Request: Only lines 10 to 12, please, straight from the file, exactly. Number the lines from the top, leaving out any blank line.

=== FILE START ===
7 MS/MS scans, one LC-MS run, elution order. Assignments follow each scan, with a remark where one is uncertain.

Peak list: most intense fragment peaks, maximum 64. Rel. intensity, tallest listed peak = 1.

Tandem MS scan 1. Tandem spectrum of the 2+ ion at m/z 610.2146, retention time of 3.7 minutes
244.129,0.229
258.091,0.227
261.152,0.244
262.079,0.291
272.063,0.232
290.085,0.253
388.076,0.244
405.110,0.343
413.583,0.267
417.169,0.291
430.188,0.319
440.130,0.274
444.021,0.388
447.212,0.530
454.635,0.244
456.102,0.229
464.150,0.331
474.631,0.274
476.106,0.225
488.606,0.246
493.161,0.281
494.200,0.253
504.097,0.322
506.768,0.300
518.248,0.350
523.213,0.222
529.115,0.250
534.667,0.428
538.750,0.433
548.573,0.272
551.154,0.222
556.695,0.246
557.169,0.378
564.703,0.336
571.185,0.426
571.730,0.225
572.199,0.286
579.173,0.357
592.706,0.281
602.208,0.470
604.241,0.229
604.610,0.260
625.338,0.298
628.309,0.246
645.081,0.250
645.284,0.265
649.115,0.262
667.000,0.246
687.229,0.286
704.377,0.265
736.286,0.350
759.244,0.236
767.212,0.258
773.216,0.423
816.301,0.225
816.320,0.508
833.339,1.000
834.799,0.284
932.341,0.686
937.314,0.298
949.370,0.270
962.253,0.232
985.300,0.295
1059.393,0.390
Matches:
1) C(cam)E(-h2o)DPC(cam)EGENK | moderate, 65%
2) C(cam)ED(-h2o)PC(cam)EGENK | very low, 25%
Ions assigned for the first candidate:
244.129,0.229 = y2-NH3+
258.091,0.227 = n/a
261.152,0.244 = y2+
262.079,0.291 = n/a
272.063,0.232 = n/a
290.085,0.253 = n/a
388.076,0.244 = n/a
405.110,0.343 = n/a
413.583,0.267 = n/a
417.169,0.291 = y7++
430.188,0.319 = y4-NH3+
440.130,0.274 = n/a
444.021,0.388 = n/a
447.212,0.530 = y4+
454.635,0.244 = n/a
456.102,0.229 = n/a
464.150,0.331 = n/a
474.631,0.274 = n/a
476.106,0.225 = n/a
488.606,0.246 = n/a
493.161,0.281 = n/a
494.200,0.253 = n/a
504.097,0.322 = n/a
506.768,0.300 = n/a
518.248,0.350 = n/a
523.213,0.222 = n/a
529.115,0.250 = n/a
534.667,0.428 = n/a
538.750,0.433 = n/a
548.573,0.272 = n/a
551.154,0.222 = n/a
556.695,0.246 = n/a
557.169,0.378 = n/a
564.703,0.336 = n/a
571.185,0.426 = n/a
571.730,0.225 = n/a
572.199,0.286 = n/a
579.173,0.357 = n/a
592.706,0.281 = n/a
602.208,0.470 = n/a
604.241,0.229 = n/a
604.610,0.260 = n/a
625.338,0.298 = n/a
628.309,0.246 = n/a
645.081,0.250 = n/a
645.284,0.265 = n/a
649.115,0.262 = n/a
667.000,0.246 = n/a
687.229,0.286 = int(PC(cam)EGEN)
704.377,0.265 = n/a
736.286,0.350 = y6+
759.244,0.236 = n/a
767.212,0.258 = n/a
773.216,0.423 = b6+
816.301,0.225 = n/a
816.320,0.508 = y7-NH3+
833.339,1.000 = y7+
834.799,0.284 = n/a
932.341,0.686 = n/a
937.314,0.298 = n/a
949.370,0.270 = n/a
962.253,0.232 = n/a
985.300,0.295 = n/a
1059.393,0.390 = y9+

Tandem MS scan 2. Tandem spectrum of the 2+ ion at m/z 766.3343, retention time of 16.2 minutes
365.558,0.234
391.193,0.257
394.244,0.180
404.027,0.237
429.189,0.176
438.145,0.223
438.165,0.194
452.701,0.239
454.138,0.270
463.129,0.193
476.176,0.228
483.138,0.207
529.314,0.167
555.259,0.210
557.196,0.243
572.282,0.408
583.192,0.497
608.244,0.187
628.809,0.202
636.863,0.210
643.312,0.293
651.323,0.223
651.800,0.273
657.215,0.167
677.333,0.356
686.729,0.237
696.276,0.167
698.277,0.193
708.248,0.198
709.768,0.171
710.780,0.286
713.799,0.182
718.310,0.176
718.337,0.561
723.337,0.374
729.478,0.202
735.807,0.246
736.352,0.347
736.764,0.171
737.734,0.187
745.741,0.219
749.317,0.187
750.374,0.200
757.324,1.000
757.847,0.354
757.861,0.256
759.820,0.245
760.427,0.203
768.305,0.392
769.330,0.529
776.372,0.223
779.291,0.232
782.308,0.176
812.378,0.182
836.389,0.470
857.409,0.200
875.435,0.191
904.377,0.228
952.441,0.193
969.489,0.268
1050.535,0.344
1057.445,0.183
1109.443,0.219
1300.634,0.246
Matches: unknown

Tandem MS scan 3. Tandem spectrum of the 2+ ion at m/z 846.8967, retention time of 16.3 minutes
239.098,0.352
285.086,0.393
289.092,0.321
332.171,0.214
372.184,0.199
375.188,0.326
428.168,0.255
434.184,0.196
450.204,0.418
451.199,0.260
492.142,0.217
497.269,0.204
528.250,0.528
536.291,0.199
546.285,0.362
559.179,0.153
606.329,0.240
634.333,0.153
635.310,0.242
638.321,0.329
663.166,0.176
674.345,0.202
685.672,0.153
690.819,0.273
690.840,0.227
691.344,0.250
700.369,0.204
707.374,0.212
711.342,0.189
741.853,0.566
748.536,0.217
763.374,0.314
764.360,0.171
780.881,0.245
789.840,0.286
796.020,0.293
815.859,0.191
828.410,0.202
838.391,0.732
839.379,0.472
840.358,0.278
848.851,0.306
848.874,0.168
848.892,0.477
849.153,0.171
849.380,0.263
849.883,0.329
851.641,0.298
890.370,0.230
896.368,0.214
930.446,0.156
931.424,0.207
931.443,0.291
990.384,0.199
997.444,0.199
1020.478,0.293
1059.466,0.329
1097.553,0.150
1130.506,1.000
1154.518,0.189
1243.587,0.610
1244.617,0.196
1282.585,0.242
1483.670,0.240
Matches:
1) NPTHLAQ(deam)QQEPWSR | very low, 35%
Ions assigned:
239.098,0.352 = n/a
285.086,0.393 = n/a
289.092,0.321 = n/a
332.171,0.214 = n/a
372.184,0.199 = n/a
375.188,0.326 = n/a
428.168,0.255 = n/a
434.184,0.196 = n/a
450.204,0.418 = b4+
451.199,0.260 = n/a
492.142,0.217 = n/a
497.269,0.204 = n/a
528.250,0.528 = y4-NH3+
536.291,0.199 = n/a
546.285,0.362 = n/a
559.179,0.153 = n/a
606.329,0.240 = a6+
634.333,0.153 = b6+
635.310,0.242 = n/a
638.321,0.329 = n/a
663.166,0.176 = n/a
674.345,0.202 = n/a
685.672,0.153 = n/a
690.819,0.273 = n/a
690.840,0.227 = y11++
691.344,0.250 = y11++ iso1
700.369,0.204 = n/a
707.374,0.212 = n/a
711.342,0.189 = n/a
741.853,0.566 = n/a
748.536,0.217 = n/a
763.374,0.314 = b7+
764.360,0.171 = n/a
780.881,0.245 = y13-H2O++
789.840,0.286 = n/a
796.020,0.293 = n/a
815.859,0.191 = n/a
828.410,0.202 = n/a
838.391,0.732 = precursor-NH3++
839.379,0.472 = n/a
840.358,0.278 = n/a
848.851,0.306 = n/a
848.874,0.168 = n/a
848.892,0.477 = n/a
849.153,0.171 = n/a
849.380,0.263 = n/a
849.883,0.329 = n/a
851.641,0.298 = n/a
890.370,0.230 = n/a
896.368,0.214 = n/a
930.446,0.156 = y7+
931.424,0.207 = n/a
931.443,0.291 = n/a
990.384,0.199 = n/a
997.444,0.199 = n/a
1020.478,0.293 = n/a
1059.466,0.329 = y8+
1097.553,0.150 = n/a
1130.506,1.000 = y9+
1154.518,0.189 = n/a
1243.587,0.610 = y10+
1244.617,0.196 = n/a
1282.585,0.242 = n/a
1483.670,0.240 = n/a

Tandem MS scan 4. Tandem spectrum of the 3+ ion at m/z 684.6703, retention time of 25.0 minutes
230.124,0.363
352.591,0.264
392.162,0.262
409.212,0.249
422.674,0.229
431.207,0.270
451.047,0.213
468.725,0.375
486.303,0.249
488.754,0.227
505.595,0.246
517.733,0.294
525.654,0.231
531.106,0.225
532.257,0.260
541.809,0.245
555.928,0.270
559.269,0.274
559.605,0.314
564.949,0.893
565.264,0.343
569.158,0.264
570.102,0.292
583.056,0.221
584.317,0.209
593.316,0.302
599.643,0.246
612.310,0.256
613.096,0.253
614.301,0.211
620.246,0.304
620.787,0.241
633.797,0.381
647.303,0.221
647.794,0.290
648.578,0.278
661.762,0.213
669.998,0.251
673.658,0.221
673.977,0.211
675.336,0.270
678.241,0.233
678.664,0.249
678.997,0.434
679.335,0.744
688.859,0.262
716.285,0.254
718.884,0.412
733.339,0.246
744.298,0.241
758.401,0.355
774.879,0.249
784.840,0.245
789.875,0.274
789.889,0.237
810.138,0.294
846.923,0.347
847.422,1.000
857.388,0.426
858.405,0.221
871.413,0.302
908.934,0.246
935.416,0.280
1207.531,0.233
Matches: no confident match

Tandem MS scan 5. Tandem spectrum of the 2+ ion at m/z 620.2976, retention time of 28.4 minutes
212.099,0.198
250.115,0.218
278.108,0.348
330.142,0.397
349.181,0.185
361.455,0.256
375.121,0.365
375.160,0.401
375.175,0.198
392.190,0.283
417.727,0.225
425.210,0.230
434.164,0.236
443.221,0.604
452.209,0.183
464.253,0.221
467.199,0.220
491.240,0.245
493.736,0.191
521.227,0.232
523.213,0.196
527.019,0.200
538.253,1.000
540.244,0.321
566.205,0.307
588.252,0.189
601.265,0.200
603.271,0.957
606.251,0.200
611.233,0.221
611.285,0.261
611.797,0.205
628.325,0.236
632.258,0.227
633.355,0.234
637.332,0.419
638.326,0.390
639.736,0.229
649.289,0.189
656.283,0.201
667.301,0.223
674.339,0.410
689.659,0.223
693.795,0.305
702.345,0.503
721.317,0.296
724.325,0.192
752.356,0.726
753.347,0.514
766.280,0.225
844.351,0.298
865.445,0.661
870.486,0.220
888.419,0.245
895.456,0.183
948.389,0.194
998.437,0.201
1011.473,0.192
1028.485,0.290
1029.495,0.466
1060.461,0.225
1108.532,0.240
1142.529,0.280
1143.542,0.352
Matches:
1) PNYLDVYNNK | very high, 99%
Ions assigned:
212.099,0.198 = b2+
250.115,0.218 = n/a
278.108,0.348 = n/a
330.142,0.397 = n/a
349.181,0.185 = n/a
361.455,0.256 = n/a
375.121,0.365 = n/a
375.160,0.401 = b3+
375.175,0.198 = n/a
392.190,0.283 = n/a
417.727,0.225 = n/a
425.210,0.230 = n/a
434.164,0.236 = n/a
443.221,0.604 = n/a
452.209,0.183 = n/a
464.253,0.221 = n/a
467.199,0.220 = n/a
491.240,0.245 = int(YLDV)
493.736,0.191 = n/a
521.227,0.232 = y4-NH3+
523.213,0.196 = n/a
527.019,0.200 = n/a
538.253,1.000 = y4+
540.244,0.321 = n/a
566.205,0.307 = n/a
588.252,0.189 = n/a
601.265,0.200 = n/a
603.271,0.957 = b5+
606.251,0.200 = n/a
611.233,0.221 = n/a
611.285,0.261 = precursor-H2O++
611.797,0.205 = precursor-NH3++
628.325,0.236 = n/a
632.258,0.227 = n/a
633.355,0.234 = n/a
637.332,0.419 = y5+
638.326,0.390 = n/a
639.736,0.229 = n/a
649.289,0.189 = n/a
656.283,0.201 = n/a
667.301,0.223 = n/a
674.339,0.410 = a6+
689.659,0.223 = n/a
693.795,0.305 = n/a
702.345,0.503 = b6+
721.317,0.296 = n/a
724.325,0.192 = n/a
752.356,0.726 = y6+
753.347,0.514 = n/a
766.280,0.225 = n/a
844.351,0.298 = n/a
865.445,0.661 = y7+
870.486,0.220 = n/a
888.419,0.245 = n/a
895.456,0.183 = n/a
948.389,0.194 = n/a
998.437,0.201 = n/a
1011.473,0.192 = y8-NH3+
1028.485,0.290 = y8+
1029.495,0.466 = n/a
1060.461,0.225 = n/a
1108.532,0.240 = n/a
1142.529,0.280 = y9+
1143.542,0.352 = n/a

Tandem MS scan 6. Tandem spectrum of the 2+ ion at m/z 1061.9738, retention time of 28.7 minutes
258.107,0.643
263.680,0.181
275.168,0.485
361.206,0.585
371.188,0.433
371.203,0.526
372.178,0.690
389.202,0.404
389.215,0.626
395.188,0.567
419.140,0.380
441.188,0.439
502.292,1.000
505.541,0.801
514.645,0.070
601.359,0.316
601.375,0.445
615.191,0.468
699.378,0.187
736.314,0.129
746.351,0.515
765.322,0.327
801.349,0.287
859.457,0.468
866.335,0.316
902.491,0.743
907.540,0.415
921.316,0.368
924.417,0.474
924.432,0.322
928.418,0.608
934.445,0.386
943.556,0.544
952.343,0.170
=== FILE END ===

388.076,0.244
405.110,0.343
413.583,0.267